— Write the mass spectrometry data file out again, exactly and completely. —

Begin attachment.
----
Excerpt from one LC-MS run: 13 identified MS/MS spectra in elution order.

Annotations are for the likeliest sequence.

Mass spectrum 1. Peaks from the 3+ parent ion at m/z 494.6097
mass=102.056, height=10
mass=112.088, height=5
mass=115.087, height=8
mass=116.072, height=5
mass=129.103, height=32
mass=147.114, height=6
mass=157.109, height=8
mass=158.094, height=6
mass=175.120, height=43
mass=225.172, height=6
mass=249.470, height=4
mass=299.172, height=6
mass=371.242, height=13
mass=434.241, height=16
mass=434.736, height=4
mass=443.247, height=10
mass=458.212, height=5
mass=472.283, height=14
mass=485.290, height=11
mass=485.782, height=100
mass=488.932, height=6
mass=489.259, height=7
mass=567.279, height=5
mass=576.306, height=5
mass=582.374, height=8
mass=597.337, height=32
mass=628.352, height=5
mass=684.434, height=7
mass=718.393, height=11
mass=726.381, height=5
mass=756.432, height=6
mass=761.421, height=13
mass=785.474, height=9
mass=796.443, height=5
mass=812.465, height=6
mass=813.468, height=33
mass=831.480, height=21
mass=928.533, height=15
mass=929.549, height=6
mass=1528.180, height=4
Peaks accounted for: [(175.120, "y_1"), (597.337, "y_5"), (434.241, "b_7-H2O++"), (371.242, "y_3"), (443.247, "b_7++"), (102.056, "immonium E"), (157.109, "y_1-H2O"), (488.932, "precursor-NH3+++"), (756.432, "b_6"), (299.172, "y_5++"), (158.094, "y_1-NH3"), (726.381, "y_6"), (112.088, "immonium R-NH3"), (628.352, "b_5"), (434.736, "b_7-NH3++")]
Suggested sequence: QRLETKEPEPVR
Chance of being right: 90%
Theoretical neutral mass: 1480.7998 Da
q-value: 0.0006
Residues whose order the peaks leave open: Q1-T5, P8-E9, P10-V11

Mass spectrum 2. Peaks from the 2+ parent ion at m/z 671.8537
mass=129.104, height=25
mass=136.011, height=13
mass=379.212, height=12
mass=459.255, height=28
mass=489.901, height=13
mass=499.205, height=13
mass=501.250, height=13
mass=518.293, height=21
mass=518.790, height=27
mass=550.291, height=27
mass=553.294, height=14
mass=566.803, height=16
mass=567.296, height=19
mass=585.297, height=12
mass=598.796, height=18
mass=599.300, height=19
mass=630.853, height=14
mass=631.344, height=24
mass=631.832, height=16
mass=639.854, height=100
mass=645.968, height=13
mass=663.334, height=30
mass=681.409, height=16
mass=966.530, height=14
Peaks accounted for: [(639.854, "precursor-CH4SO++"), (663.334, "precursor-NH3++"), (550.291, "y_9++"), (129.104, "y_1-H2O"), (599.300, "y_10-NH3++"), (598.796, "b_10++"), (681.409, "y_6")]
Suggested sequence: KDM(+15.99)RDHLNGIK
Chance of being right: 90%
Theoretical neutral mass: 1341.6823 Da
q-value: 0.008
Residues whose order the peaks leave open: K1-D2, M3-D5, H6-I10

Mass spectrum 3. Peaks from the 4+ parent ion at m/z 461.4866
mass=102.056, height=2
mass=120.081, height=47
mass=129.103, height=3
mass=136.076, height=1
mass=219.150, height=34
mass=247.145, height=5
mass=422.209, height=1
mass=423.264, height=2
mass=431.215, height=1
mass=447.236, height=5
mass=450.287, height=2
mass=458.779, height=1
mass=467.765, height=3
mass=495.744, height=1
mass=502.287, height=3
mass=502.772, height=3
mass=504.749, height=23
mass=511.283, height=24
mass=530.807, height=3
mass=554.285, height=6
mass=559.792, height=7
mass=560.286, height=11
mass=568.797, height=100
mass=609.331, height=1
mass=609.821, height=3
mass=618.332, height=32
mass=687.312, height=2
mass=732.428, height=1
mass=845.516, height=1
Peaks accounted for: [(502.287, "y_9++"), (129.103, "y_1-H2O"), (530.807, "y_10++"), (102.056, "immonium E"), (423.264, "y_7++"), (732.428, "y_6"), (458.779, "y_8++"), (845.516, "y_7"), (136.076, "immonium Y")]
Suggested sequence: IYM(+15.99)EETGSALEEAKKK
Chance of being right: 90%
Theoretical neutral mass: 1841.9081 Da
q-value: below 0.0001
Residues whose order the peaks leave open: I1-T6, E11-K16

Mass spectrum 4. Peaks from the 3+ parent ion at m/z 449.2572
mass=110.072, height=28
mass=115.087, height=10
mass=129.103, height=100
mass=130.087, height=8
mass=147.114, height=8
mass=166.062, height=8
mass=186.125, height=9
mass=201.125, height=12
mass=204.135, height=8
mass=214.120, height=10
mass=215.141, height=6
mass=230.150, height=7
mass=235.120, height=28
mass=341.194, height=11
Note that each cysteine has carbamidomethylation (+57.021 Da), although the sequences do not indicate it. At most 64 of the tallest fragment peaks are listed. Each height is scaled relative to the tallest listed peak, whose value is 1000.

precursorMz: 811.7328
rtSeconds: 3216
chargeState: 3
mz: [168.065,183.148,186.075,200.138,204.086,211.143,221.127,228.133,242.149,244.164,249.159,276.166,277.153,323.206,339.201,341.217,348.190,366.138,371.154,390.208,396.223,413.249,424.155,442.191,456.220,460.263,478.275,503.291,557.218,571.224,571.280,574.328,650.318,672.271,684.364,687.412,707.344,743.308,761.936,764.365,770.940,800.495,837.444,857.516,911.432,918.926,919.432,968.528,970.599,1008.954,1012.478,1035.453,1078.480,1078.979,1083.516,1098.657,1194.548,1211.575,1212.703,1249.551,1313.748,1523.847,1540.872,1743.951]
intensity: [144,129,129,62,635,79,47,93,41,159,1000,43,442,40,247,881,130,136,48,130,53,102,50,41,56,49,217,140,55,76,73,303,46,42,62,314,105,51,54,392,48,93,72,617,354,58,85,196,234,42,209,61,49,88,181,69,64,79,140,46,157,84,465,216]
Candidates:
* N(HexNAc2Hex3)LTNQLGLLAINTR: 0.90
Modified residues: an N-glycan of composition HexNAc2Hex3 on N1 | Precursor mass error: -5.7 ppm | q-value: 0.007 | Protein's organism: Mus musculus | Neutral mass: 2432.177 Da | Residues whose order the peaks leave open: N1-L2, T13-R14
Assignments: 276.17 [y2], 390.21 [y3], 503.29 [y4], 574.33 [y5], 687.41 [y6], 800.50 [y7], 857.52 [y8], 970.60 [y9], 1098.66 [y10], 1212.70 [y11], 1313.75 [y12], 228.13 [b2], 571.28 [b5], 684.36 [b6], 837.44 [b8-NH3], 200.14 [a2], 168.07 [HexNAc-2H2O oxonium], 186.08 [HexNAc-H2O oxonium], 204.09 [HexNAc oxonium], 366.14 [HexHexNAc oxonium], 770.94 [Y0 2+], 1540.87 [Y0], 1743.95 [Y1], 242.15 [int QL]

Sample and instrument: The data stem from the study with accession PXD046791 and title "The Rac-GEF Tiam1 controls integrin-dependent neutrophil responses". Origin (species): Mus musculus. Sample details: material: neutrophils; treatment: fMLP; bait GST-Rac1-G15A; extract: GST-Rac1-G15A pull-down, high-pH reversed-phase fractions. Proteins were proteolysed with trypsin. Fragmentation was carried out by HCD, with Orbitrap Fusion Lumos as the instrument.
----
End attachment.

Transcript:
Excerpt from one LC-MS run: 13 identified MS/MS spectra in elution order.

Annotations are for the likeliest sequence.

Mass spectrum 1. Peaks from the 3+ parent ion at m/z 494.6097
mass=102.056, height=10
mass=112.088, height=5
mass=115.087, height=8
mass=116.072, height=5
mass=129.103, height=32
mass=147.114, height=6
mass=157.109, height=8
mass=158.094, height=6
mass=175.120, height=43
mass=225.172, height=6
mass=249.470, height=4
mass=299.172, height=6
mass=371.242, height=13
mass=434.241, height=16
mass=434.736, height=4
mass=443.247, height=10
mass=458.212, height=5
mass=472.283, height=14
mass=485.290, height=11
mass=485.782, height=100
mass=488.932, height=6
mass=489.259, height=7
mass=567.279, height=5
mass=576.306, height=5
mass=582.374, height=8
mass=597.337, height=32
mass=628.352, height=5
mass=684.434, height=7
mass=718.393, height=11
mass=726.381, height=5
mass=756.432, height=6
mass=761.421, height=13
mass=785.474, height=9
mass=796.443, height=5
mass=812.465, height=6
mass=813.468, height=33
mass=831.480, height=21
mass=928.533, height=15
mass=929.549, height=6
mass=1528.180, height=4
Peaks accounted for: [(175.120, "y_1"), (597.337, "y_5"), (434.241, "b_7-H2O++"), (371.242, "y_3"), (443.247, "b_7++"), (102.056, "immonium E"), (157.109, "y_1-H2O"), (488.932, "precursor-NH3+++"), (756.432, "b_6"), (299.172, "y_5++"), (158.094, "y_1-NH3"), (726.381, "y_6"), (112.088, "immonium R-NH3"), (628.352, "b_5"), (434.736, "b_7-NH3++")]
Suggested sequence: QRLETKEPEPVR
Chance of being right: 90%
Theoretical neutral mass: 1480.7998 Da
q-value: 0.0006
Residues whose order the peaks leave open: Q1-T5, P8-E9, P10-V11

Mass spectrum 2. Peaks from the 2+ parent ion at m/z 671.8537
mass=129.104, height=25
mass=136.011, height=13
mass=379.212, height=12
mass=459.255, height=28
mass=489.901, height=13
mass=499.205, height=13
mass=501.250, height=13
mass=518.293, height=21
mass=518.790, height=27
mass=550.291, height=27
mass=553.294, height=14
mass=566.803, height=16
mass=567.296, height=19
mass=585.297, height=12
mass=598.796, height=18
mass=599.300, height=19
mass=630.853, height=14
mass=631.344, height=24
mass=631.832, height=16
mass=639.854, height=100
mass=645.968, height=13
mass=663.334, height=30
mass=681.409, height=16
mass=966.530, height=14
Peaks accounted for: [(639.854, "precursor-CH4SO++"), (663.334, "precursor-NH3++"), (550.291, "y_9++"), (129.104, "y_1-H2O"), (599.300, "y_10-NH3++"), (598.796, "b_10++"), (681.409, "y_6")]
Suggested sequence: KDM(+15.99)RDHLNGIK
Chance of being right: 90%
Theoretical neutral mass: 1341.6823 Da
q-value: 0.008
Residues whose order the peaks leave open: K1-D2, M3-D5, H6-I10

Mass spectrum 3. Peaks from the 4+ parent ion at m/z 461.4866
mass=102.056, height=2
mass=120.081, height=47
mass=129.103, height=3
mass=136.076, height=1
mass=219.150, height=34
mass=247.145, height=5
mass=422.209, height=1
mass=423.264, height=2
mass=431.215, height=1
mass=447.236, height=5
mass=450.287, height=2
mass=458.779, height=1
mass=467.765, height=3
mass=495.744, height=1
mass=502.287, height=3
mass=502.772, height=3
mass=504.749, height=23
mass=511.283, height=24
mass=530.807, height=3
mass=554.285, height=6
mass=559.792, height=7
mass=560.286, height=11
mass=568.797, height=100
mass=609.331, height=1
mass=609.821, height=3
mass=618.332, height=32
mass=687.312, height=2
mass=732.428, height=1
mass=845.516, height=1
Peaks accounted for: [(502.287, "y_9++"), (129.103, "y_1-H2O"), (530.807, "y_10++"), (102.056, "immonium E"), (423.264, "y_7++"), (732.428, "y_6"), (458.779, "y_8++"), (845.516, "y_7"), (136.076, "immonium Y")]
Suggested sequence: IYM(+15.99)EETGSALEEAKKK
Chance of being right: 90%
Theoretical neutral mass: 1841.9081 Da
q-value: below 0.0001
Residues whose order the peaks leave open: I1-T6, E11-K16

Mass spectrum 4. Peaks from the 3+ parent ion at m/z 449.2572
mass=110.072, height=28
mass=115.087, height=10
mass=129.103, height=100
mass=130.087, height=8
mass=147.114, height=8
mass=166.062, height=8
mass=186.125, height=9
mass=201.125, height=12
mass=204.135, height=8
mass=214.120, height=10
mass=215.141, height=6
mass=230.150, height=7
mass=235.120, height=28
mass=341.194, height=11
Note that each cysteine has carbamidomethylation (+57.021 Da), although the sequences do not indicate it. At most 64 of the tallest fragment peaks are listed. Each height is scaled relative to the tallest listed peak, whose value is 1000.

precursorMz: 811.7328
rtSeconds: 3216
chargeState: 3
mz: [168.065,183.148,186.075,200.138,204.086,211.143,221.127,228.133,242.149,244.164,249.159,276.166,277.153,323.206,339.201,341.217,348.190,366.138,371.154,390.208,396.223,413.249,424.155,442.191,456.220,460.263,478.275,503.291,557.218,571.224,571.280,574.328,650.318,672.271,684.364,687.412,707.344,743.308,761.936,764.365,770.940,800.495,837.444,857.516,911.432,918.926,919.432,968.528,970.599,1008.954,1012.478,1035.453,1078.480,1078.979,1083.516,1098.657,1194.548,1211.575,1212.703,1249.551,1313.748,1523.847,1540.872,1743.951]
intensity: [144,129,129,62,635,79,47,93,41,159,1000,43,442,40,247,881,130,136,48,130,53,102,50,41,56,49,217,140,55,76,73,303,46,42,62,314,105,51,54,392,48,93,72,617,354,58,85,196,234,42,209,61,49,88,181,69,64,79,140,46,157,84,465,216]
Candidates:
* N(HexNAc2Hex3)LTNQLGLLAINTR: 0.90
Modified residues: an N-glycan of composition HexNAc2Hex3 on N1 | Precursor mass error: -5.7 ppm | q-value: 0.007 | Protein's organism: Mus musculus | Neutral mass: 2432.177 Da | Residues whose order the peaks leave open: N1-L2, T13-R14
Assignments: 276.17 [y2], 390.21 [y3], 503.29 [y4], 574.33 [y5], 687.41 [y6], 800.50 [y7], 857.52 [y8], 970.60 [y9], 1098.66 [y10], 1212.70 [y11], 1313.75 [y12], 228.13 [b2], 571.28 [b5], 684.36 [b6], 837.44 [b8-NH3], 200.14 [a2], 168.07 [HexNAc-2H2O oxonium], 186.08 [HexNAc-H2O oxonium], 204.09 [HexNAc oxonium], 366.14 [HexHexNAc oxonium], 770.94 [Y0 2+], 1540.87 [Y0], 1743.95 [Y1], 242.15 [int QL]

Sample and instrument: The data stem from the study with accession PXD046791 and title "The Rac-GEF Tiam1 controls integrin-dependent neutrophil responses". Origin (species): Mus musculus. Sample details: material: neutrophils; treatment: fMLP; bait GST-Rac1-G15A; extract: GST-Rac1-G15A pull-down, high-pH reversed-phase fractions. Proteins were proteolysed with trypsin. Fragmentation was carried out by HCD, with Orbitrap Fusion Lumos as the instrument.